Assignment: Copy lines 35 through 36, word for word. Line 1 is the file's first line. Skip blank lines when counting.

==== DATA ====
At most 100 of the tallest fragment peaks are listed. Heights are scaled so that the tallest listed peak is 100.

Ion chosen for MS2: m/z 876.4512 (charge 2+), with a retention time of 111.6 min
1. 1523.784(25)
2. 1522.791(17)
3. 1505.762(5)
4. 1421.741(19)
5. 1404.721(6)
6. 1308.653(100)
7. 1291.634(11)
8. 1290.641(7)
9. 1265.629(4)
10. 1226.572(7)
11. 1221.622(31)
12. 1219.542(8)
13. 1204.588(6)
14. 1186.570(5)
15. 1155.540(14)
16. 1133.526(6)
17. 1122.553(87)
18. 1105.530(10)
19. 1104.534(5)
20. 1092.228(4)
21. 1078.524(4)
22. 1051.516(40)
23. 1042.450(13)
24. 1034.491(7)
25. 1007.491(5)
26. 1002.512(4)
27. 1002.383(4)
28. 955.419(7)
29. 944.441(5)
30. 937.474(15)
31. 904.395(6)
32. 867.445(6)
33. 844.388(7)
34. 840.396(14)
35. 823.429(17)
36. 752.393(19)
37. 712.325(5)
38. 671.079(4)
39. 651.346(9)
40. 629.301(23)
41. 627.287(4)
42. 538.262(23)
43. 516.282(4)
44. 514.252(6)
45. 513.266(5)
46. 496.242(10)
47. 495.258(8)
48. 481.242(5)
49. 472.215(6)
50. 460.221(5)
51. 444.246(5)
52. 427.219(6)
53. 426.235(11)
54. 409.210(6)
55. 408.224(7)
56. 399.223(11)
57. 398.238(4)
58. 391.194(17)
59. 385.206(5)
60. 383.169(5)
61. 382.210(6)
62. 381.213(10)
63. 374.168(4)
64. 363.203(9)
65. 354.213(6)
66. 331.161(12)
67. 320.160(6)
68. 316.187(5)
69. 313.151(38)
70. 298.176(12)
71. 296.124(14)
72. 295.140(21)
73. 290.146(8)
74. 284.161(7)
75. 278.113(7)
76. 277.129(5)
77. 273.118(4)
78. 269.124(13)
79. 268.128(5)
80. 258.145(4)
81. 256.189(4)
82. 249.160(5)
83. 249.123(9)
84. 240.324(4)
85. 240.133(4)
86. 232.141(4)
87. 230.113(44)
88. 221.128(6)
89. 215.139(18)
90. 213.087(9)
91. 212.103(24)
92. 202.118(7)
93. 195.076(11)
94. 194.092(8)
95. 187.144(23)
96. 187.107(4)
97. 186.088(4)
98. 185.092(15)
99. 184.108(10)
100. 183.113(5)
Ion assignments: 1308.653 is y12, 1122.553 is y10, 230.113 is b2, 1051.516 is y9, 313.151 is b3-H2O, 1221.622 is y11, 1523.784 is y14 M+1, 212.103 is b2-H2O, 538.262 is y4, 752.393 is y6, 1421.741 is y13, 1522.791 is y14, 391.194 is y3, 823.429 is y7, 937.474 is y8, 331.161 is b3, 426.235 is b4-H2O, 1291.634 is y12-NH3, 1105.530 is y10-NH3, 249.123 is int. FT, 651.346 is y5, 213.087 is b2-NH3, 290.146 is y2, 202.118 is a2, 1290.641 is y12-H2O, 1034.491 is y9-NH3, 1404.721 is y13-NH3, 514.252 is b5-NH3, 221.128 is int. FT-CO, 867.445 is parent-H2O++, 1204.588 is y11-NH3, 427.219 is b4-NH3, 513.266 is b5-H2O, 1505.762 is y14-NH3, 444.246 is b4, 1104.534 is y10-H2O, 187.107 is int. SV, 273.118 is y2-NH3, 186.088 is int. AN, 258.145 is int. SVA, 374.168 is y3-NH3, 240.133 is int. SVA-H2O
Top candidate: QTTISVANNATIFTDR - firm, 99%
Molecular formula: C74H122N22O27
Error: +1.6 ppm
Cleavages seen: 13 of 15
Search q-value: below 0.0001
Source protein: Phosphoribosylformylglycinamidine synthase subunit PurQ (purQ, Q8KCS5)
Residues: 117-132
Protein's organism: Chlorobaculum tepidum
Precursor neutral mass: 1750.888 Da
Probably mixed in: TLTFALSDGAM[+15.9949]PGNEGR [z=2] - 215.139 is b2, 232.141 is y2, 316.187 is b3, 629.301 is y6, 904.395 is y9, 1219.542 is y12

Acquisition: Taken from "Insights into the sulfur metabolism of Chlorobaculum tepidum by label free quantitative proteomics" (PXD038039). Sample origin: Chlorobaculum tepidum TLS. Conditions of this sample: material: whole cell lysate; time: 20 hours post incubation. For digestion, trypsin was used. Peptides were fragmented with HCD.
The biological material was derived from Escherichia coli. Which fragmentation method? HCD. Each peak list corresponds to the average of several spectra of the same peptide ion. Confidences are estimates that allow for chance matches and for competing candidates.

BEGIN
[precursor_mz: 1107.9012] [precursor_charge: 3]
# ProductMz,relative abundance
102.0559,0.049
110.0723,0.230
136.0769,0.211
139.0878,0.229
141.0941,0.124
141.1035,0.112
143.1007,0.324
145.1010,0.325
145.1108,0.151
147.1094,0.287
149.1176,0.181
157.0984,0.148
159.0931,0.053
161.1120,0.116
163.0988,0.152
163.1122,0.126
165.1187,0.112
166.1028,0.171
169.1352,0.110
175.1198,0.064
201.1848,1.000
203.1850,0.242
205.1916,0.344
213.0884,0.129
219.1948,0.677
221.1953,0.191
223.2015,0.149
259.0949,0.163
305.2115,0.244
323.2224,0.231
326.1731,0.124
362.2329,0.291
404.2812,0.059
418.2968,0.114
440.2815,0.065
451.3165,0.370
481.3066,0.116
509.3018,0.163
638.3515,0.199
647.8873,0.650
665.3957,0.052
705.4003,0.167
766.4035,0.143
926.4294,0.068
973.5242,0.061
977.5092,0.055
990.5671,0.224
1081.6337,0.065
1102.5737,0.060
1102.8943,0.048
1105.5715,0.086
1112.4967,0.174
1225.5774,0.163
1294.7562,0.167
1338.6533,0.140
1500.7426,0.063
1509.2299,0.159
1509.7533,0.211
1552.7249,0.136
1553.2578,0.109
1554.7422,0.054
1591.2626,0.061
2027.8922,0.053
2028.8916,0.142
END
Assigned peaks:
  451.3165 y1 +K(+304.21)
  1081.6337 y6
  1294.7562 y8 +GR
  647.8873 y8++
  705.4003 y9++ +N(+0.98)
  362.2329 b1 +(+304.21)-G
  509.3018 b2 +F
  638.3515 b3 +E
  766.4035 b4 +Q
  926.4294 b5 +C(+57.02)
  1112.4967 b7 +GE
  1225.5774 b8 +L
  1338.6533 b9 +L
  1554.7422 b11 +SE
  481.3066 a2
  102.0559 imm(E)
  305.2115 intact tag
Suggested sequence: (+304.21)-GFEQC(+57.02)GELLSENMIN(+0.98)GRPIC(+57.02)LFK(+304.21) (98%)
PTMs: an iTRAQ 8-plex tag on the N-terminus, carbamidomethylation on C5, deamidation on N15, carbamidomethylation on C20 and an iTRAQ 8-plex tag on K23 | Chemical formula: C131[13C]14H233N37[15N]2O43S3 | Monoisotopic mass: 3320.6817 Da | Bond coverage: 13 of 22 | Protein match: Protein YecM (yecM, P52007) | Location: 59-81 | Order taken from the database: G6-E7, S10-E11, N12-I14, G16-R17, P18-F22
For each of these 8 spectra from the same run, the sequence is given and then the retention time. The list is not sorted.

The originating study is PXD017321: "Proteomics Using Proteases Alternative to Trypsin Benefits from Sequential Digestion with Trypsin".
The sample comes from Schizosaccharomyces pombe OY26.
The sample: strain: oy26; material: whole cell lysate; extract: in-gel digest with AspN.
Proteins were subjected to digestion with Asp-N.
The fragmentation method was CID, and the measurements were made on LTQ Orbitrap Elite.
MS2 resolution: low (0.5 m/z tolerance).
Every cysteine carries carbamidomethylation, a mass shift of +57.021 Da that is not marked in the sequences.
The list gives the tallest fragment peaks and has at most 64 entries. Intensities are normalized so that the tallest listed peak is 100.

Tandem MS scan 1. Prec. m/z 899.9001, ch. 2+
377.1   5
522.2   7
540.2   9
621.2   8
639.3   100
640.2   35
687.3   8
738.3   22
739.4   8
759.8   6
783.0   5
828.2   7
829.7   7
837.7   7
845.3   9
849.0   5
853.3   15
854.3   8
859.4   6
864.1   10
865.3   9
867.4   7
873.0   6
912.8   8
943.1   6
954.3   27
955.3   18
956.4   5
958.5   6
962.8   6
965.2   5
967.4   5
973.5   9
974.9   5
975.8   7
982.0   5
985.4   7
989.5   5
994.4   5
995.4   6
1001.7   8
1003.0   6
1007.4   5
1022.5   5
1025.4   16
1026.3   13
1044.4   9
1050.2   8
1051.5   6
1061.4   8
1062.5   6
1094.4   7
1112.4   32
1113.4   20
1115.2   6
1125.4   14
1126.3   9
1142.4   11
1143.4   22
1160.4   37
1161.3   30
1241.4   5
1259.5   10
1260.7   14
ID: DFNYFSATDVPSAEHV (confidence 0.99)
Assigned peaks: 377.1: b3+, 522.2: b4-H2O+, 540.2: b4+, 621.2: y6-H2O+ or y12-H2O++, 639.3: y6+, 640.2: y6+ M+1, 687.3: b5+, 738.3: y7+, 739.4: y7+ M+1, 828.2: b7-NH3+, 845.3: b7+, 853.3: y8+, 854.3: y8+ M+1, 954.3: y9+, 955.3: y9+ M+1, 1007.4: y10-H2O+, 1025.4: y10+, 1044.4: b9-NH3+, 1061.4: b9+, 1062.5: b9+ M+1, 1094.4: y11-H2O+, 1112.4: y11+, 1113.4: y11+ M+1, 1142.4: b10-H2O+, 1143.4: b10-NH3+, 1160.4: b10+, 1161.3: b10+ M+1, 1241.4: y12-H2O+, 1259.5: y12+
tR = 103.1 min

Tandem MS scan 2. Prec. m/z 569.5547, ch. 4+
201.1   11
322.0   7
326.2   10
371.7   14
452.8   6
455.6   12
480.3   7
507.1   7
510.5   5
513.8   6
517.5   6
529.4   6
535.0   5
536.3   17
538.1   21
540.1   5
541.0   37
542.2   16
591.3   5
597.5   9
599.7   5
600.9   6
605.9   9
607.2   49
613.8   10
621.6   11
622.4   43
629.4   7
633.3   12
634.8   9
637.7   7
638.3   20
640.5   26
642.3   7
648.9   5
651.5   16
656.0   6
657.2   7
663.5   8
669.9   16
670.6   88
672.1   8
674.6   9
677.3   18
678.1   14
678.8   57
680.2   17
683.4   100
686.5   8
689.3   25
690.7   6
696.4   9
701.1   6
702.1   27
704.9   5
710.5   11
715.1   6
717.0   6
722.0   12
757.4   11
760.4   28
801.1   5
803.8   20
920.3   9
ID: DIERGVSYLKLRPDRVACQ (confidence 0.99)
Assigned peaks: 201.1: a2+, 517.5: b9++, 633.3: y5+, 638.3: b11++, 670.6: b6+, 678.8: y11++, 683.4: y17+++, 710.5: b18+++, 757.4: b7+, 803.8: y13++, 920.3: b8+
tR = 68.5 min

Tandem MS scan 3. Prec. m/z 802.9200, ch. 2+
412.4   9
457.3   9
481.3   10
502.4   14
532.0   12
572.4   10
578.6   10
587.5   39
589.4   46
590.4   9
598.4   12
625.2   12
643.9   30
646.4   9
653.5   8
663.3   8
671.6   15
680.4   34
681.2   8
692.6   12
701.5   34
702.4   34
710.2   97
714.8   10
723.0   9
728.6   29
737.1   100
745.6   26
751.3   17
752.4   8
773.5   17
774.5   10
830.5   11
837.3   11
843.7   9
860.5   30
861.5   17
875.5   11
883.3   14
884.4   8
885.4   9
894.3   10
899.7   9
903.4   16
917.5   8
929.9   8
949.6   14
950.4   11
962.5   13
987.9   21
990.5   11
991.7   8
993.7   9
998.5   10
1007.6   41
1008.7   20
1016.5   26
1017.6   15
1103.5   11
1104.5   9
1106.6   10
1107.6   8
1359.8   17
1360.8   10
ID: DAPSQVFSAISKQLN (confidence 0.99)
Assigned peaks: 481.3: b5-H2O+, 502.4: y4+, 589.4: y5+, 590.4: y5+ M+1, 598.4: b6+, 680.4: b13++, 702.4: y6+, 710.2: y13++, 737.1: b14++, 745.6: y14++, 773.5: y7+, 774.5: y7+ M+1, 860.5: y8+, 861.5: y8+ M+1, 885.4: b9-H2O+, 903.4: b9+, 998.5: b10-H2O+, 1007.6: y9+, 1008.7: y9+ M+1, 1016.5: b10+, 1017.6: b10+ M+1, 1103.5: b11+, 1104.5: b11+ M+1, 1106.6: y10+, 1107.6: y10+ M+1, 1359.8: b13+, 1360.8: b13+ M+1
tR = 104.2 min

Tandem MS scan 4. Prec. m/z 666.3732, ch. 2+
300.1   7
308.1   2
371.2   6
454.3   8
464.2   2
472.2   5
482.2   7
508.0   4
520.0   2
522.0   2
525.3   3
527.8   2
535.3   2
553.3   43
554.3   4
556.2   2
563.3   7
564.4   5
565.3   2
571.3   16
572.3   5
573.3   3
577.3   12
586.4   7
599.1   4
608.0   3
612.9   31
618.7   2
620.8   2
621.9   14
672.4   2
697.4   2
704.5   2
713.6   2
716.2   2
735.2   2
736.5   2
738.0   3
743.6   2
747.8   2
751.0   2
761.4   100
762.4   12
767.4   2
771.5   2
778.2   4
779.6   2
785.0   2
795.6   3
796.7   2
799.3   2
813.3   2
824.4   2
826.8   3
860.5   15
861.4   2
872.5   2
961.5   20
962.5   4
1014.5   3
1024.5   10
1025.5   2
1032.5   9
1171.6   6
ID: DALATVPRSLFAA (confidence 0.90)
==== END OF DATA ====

33. 844.388(7)
34. 840.396(14)